The cause of benign essential tremor is uncertain, but it is sometimes inherited in an autosomal dominant manner. Tremor may begin at any age and is enhanced by emotional stress. The tremor usually involves one or both hands, the head, or the hands and head, while the legs tend to be spared. Examination reveals no other abnormalities. Ingestion of a small quantity of alcohol commonly provides remarkable but short-lived relief by an unknown mechanism.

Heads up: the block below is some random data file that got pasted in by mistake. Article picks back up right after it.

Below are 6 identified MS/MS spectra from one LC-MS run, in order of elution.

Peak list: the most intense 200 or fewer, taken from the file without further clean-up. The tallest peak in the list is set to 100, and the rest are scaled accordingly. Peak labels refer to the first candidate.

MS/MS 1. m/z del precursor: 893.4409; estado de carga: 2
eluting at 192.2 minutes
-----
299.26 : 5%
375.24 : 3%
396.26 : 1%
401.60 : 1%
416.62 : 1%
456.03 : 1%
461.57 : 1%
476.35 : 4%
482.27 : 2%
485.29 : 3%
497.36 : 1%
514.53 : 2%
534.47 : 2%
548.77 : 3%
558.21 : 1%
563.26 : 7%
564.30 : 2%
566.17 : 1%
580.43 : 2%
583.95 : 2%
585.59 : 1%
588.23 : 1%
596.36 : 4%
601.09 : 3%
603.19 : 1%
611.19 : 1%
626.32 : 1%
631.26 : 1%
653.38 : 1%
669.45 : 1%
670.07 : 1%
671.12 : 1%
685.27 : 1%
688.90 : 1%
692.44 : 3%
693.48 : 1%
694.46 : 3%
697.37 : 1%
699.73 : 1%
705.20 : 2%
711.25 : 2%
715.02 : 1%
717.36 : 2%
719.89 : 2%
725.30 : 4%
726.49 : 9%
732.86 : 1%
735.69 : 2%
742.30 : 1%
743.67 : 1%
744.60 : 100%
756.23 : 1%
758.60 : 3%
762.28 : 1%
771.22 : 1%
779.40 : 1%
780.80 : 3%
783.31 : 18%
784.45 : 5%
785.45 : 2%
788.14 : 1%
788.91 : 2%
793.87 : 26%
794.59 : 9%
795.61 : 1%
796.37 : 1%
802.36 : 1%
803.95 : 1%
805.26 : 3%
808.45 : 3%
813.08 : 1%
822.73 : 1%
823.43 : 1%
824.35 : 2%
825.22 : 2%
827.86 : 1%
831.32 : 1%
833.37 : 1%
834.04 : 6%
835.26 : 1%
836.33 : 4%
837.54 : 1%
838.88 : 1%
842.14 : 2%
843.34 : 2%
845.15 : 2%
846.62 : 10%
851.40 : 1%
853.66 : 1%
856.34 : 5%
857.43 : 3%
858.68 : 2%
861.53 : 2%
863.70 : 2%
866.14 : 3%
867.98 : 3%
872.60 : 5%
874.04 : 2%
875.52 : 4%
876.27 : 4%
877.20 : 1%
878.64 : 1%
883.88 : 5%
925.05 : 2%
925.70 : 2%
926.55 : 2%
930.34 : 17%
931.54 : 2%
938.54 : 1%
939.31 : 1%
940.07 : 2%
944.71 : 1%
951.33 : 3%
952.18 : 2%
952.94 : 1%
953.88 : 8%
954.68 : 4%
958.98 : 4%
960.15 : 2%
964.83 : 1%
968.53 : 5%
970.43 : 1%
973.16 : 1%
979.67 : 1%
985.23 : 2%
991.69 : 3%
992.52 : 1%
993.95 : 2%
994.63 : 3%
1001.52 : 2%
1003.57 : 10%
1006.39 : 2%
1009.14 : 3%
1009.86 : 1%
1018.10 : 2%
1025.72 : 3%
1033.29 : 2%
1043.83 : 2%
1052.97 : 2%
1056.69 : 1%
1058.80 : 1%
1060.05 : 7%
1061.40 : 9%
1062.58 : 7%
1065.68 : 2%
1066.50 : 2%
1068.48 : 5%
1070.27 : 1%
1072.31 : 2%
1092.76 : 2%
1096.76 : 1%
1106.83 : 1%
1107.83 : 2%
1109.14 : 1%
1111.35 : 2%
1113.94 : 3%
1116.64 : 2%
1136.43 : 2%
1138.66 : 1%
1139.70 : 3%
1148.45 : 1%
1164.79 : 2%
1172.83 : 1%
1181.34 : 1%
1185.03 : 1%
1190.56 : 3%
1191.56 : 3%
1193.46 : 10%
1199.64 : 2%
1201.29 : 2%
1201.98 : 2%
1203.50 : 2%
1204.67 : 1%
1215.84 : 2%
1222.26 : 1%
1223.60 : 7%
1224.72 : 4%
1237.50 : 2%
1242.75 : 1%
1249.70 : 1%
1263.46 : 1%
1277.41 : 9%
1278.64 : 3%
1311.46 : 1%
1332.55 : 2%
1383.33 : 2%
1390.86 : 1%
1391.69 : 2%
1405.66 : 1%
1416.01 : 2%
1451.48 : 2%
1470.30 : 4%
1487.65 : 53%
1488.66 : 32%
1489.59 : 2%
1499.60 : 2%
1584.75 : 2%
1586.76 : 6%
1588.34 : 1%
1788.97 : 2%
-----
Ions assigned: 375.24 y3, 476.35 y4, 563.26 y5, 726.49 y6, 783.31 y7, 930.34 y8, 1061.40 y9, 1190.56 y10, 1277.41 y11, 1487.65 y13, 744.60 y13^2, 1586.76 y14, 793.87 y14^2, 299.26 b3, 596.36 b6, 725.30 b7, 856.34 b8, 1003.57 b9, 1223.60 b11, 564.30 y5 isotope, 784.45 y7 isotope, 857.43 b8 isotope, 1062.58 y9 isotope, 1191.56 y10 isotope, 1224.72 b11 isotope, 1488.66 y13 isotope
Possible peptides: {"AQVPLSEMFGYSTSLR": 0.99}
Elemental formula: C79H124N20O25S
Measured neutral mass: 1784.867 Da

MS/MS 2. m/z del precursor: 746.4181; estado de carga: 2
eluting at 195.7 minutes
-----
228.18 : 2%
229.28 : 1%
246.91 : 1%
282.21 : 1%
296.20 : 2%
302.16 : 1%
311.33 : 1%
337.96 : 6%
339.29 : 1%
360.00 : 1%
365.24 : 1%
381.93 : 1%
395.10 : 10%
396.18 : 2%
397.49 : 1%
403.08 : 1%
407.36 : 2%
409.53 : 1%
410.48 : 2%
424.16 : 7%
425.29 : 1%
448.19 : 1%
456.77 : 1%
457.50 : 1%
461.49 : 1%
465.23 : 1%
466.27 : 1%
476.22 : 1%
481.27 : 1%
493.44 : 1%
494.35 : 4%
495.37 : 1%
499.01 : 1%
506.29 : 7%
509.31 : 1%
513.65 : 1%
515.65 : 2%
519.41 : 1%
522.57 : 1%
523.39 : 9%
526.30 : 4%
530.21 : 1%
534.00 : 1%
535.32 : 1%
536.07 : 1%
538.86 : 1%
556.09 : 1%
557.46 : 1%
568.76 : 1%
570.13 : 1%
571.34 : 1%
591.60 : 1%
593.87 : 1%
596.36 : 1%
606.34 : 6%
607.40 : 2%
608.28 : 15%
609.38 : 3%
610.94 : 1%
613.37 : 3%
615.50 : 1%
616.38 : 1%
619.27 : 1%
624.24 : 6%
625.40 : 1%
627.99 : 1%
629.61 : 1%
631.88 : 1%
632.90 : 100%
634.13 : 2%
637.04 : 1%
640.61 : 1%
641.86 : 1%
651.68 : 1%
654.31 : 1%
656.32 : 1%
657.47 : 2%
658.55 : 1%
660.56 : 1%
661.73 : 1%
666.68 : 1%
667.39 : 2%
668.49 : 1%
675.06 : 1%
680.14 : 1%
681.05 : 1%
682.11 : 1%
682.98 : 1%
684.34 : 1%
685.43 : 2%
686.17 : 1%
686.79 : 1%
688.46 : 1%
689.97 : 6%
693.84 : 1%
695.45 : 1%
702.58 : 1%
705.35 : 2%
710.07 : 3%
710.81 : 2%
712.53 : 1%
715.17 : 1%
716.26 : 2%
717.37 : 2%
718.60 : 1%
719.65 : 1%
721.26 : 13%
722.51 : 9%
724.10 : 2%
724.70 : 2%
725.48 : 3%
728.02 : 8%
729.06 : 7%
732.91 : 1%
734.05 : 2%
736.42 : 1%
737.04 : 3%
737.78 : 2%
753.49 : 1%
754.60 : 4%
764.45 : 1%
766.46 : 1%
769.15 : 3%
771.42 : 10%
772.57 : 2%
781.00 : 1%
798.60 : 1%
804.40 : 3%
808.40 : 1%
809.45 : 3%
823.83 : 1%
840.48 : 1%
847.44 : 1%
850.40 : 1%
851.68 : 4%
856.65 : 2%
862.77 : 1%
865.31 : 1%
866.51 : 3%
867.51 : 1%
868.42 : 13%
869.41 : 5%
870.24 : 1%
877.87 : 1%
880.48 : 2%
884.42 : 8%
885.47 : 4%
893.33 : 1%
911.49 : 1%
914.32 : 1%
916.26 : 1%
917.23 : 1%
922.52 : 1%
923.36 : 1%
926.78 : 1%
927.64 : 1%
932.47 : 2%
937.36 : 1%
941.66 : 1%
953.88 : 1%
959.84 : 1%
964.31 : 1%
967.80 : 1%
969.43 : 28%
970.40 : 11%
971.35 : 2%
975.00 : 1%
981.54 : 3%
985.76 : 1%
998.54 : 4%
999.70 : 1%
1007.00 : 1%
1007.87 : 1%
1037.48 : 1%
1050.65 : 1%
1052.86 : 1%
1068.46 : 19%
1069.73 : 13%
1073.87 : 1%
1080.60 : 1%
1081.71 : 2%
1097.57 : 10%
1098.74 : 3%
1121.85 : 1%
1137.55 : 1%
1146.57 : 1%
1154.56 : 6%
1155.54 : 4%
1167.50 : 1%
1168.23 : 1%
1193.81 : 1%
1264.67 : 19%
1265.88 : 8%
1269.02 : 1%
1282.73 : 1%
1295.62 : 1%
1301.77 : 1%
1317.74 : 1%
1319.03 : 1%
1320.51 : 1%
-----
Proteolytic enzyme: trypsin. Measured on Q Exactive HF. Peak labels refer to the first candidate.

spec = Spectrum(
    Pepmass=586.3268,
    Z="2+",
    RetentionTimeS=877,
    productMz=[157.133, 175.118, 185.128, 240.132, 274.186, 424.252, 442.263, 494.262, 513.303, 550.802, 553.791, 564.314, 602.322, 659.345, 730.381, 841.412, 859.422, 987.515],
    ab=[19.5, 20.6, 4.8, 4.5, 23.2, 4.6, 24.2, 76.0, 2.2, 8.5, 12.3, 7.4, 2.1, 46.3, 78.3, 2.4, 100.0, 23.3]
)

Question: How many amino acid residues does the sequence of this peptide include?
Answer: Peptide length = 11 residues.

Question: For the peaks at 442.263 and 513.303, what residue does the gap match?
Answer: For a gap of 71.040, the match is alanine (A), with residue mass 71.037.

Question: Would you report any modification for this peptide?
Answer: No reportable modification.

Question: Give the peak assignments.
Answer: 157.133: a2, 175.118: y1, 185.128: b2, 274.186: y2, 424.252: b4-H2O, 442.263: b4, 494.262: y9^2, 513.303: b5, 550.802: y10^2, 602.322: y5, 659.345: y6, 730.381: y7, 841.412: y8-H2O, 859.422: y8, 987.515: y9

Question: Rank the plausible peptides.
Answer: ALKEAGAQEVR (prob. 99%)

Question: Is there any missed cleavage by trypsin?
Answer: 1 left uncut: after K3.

Although the tremor may become more conspicuous with time, it generally leads to little disability, and treatment is often unnecessary. Occasionally, it interferes with manual skills and leads to impairment of handwriting. Speech may also be affected if the laryngeal muscles are involved. In such circumstances, propranolol may be helpful but will need to be continued indefinitely in daily doses of 60–240 mg. However, intermittent therapy is sometimes useful in patients whose tremor becomes exacerbated in specific predictable situations. Primidone may be helpful when propranolol is ineffective, but patients with essential tremor are often very sensitive to it. They are therefore started on 50 mg daily, and the daily dose is increased by 50 mg every 2 weeks depending on the response; a maintenance dose of 125 mg three times daily is commonly effective. Occasional patients fail to respond to these measures but are helped by alprazolam (up to 3 mg daily in divided doses).